Contractor Mortenson will construct a $1.3-billion ballpark for Major League Baseball’s Tampa Bay Rays, a project set to anchor billions in further development in the Gas Plant neighborhood of St. Petersburg, Fla.

Plans call for work to start on the public-private partnership in January and finish in time for Opening Day in spring 2028. The city council still must complete project approval, with a July 18 meeting set. Its agenda includes an overview of the project and approval of resolutions related to multiple development agreements. 

One resolution includes a vote on Skanska Building USA as owner’s representative for the Historic Gas Plant project and the new ballpark, along with selection of Populous as architect; Mortenson as construction manager at risk; and Finfrock Construction as design-builder.

The stadium will be funded with $770 million from the Rays, $312.5 million from Pinellas County and $287.5 million from St. Petersburg, according to the Tampa Bay Times, which says the team will also be responsible for any cost overruns. 

In a May 30 announcement of updated renderings, the Rays said the roughly 30,000-seat ballpark will feature a three-deck design with variety of seating types—including premium clubs and suites, flexible viewing areas, decks and social gathering spaces. 

Each concourse will have a view of the field, with park and fan amenities to include an aquarium feature as a successor to the popular Rays Touch Tank Experience at the team’s current home since 1990, Tropicana Field. 

“Our ballpark will be the most intimate and inviting in the sport,” said Rays President Matt Silverman, adding that it is “designed to bring our fans as close to the field as possible, to create a distinctive, compelling game experience.”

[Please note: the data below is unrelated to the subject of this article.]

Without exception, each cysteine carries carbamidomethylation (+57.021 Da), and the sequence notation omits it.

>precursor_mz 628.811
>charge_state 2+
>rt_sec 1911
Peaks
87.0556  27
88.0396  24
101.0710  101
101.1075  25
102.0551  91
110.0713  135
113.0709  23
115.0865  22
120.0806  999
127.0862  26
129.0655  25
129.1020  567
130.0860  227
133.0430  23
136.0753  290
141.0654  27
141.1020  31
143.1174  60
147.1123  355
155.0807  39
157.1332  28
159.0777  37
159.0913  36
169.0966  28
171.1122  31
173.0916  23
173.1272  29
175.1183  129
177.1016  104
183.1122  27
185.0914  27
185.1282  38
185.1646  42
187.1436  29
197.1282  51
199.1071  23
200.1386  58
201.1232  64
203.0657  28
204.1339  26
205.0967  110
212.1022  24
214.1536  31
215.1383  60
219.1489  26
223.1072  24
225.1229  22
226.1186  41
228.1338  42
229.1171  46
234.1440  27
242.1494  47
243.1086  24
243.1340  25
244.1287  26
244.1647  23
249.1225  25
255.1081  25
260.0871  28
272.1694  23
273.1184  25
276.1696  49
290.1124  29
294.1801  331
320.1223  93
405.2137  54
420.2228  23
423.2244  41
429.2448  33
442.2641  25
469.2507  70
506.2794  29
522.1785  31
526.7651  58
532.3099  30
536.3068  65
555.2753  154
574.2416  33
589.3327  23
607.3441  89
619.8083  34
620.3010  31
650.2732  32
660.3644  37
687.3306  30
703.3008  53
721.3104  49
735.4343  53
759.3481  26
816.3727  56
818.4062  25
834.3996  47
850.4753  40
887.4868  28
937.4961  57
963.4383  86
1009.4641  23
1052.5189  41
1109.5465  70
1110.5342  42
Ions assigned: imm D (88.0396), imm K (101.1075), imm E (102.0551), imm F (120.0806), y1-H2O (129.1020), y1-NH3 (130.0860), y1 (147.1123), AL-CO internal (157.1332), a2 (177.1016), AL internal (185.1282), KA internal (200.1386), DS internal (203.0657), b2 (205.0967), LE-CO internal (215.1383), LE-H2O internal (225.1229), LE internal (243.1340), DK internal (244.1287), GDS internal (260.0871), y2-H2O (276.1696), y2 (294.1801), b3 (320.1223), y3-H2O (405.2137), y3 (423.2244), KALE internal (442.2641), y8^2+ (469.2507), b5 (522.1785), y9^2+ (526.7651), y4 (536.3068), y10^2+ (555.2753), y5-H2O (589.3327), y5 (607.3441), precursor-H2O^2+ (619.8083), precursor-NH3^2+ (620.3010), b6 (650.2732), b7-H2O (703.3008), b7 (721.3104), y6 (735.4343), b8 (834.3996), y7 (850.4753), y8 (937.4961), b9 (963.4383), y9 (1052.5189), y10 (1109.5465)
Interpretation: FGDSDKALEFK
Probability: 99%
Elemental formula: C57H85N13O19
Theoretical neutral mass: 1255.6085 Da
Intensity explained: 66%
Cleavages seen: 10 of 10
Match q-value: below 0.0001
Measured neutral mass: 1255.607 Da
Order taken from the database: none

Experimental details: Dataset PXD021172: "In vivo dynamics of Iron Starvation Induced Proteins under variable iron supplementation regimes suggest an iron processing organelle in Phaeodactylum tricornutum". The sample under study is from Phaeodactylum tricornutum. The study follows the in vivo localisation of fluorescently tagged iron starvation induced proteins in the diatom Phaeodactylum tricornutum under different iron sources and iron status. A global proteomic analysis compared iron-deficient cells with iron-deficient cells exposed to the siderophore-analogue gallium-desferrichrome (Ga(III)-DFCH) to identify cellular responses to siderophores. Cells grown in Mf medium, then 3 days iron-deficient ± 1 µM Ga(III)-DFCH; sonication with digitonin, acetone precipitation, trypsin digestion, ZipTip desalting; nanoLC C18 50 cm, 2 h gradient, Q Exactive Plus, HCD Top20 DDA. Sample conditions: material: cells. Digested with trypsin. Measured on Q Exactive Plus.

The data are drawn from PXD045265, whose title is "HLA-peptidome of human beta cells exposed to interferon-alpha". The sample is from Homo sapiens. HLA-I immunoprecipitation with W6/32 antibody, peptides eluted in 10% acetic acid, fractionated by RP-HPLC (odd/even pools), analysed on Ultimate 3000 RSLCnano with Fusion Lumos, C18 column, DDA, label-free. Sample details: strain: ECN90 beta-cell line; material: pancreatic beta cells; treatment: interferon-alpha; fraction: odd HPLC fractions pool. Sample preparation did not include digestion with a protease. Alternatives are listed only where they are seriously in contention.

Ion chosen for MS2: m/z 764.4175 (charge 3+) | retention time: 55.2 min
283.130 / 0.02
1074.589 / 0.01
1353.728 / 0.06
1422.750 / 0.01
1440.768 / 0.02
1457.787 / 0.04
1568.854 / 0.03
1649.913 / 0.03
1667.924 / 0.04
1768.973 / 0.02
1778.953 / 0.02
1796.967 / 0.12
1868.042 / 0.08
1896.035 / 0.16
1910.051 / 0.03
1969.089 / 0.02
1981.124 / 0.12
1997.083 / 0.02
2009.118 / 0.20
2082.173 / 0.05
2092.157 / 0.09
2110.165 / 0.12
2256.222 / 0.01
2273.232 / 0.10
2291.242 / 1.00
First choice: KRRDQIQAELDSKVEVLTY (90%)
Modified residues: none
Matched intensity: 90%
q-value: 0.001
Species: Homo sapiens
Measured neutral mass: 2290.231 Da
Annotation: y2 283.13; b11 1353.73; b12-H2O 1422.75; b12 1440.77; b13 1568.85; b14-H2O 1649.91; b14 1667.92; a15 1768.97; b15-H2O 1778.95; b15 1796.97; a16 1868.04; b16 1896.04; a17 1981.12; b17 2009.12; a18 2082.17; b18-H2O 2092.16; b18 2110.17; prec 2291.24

Taking cues from a pavilion design, the new stadium will feature a fixed roof, large wrap-around windows and porches that play a key role in the stadium design, the team said.

Harkening back to the integral social role of porches in the Gas Plant neighborhood and across St. Petersburg, the front porch of the ballpark will open to a main plaza that will serve as a community gathering space in the historic district—a much larger development planned in the area, for which the ballpark serves as a central feature. 

The city announced last September the $6.5-billion Historic Gas Plant District development plan to revitalize 86 acres of the neighborhood surrounding Tropicana Field over the next 20 years.

Houston-based developer Hines is leading the Hines Historic Gas Plant Partnership project, with the goal to revitalize the city's historic African American neighborhood, which was displaced when Tropicana Field was built.

In addition to the ballpark, the development will include roughly 8 million sq ft of development, with more than 5,000 residential units, 600 affordable housing units on-site with 650 more elsewhere in the city, 1.4 million sq ft of office and medical space and 750 hotel rooms.